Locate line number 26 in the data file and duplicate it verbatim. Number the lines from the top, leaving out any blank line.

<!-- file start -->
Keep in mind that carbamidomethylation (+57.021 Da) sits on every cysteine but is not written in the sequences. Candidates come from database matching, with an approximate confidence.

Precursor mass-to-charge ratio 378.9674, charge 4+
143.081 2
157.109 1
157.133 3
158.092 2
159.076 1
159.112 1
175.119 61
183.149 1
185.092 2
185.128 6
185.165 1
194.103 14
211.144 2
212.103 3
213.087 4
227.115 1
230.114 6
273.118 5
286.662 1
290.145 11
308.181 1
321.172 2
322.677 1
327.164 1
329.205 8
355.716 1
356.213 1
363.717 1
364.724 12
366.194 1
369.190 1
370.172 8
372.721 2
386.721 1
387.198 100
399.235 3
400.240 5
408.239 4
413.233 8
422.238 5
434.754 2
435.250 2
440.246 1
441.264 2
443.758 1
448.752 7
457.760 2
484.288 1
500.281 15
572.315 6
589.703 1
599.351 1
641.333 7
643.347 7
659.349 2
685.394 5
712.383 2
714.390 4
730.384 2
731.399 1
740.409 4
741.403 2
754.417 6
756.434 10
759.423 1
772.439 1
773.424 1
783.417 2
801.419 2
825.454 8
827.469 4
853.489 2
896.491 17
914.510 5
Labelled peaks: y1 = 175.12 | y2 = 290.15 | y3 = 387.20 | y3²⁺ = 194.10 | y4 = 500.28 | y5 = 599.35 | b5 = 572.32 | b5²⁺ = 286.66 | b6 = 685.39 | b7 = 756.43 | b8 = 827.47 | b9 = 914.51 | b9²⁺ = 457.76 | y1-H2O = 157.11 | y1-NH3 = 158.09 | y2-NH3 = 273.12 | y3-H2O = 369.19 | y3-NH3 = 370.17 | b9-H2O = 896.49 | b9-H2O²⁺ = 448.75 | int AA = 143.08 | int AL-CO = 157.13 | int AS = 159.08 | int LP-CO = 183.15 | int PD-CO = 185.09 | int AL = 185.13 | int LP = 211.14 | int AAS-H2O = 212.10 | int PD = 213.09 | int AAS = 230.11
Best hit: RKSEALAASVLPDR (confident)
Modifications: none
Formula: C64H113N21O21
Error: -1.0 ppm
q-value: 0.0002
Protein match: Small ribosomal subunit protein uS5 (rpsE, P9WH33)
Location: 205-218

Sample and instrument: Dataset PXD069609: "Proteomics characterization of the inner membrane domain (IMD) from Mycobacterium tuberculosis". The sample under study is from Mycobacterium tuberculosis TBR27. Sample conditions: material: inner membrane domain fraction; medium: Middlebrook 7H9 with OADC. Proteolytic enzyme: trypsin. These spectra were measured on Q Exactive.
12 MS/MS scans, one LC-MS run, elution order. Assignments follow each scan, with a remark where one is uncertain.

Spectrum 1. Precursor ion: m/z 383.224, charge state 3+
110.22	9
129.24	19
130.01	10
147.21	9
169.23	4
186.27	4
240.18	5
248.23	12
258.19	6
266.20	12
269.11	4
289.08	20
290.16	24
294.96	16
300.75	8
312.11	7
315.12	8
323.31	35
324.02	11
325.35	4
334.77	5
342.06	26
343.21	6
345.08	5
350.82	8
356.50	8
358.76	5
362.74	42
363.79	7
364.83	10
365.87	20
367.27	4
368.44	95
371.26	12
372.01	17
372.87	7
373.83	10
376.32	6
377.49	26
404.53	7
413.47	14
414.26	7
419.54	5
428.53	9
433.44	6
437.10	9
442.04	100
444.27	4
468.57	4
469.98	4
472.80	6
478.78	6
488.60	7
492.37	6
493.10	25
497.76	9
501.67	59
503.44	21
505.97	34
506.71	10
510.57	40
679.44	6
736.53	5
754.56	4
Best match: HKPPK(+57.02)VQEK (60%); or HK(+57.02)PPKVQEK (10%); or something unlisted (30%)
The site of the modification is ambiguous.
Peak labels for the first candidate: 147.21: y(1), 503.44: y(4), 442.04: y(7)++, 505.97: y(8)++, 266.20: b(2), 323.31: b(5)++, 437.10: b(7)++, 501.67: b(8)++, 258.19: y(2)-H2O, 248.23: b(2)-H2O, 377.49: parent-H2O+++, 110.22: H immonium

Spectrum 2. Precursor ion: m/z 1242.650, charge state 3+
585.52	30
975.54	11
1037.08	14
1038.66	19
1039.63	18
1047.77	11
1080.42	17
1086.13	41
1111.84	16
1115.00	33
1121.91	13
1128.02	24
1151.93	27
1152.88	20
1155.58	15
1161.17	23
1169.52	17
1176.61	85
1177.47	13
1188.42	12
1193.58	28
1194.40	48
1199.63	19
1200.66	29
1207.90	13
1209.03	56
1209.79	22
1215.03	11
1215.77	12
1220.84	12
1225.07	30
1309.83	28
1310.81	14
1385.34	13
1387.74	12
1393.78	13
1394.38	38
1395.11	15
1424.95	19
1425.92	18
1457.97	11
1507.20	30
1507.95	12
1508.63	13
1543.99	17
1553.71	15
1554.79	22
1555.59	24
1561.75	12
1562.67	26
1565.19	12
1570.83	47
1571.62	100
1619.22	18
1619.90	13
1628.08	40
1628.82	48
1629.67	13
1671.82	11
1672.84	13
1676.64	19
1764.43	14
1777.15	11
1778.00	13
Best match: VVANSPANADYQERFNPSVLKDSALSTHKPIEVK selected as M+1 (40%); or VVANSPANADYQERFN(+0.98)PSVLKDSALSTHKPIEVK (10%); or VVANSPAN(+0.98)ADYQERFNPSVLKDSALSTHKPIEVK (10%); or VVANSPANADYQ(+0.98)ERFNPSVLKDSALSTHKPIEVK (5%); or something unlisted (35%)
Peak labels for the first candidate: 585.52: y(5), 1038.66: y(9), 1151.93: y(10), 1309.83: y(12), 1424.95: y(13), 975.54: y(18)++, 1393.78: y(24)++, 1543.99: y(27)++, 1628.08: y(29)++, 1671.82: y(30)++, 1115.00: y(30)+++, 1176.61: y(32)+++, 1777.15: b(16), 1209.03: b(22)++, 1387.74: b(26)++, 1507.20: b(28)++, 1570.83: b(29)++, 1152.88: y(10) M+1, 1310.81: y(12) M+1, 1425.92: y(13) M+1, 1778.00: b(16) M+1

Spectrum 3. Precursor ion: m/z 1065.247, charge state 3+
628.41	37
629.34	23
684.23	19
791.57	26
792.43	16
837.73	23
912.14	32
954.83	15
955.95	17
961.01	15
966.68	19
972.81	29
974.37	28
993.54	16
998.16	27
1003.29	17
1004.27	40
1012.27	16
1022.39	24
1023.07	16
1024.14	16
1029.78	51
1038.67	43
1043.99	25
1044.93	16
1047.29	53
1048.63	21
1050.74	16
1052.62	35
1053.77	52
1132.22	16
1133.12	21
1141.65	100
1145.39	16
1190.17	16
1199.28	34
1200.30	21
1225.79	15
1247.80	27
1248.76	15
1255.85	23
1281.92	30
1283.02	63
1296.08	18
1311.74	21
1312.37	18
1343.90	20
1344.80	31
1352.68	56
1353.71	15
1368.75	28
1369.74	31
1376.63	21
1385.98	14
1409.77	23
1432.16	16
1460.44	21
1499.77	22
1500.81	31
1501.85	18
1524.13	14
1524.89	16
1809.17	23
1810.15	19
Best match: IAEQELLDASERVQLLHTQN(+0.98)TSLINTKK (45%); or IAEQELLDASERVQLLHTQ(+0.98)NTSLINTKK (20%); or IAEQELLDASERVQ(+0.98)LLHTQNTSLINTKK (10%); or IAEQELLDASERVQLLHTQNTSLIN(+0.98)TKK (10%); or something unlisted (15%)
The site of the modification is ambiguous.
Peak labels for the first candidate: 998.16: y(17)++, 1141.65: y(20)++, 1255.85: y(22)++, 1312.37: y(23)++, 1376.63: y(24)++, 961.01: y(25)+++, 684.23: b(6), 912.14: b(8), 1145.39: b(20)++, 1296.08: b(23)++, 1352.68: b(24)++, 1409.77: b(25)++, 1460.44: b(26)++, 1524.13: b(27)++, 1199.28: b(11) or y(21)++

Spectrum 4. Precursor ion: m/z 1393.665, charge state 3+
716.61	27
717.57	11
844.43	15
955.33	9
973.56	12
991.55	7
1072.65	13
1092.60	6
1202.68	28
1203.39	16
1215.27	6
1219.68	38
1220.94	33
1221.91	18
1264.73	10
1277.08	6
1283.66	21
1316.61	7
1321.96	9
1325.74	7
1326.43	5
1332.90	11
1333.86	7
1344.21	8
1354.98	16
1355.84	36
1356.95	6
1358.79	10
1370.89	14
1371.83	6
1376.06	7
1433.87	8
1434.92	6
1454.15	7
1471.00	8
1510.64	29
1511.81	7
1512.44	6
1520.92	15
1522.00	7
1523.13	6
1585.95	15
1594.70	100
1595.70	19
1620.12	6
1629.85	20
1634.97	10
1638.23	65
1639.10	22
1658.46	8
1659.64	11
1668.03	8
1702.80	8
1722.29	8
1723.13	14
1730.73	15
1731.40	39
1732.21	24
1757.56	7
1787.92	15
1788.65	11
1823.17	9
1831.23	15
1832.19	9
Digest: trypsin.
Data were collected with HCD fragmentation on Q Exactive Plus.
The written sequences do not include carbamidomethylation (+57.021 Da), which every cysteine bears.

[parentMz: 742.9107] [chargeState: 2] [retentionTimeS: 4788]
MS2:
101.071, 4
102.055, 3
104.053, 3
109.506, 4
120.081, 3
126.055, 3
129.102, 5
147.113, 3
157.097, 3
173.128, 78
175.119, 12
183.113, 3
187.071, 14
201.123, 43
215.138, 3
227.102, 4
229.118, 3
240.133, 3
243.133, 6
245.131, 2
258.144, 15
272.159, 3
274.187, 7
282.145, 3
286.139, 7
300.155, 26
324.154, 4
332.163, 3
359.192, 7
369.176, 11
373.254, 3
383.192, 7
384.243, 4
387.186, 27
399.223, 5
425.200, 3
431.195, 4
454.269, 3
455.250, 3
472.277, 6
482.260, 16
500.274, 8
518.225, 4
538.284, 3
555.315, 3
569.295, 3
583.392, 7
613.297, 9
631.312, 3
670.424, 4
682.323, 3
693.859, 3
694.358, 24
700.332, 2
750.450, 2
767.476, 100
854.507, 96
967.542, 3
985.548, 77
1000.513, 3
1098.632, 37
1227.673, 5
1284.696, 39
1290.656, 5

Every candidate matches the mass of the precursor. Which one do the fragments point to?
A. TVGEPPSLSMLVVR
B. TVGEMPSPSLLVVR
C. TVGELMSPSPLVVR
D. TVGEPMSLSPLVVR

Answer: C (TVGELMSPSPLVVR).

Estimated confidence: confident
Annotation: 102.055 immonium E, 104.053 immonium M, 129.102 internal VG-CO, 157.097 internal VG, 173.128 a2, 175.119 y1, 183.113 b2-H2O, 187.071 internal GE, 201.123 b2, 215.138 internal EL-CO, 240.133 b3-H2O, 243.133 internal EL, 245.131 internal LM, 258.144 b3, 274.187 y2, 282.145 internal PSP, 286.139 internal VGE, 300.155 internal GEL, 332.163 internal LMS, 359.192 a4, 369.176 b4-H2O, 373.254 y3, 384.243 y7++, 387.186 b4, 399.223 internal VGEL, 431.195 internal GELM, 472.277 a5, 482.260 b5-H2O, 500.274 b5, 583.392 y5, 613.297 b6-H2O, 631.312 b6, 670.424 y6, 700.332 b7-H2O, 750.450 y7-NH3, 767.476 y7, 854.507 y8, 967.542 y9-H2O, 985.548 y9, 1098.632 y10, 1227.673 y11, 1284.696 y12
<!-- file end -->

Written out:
327.164 1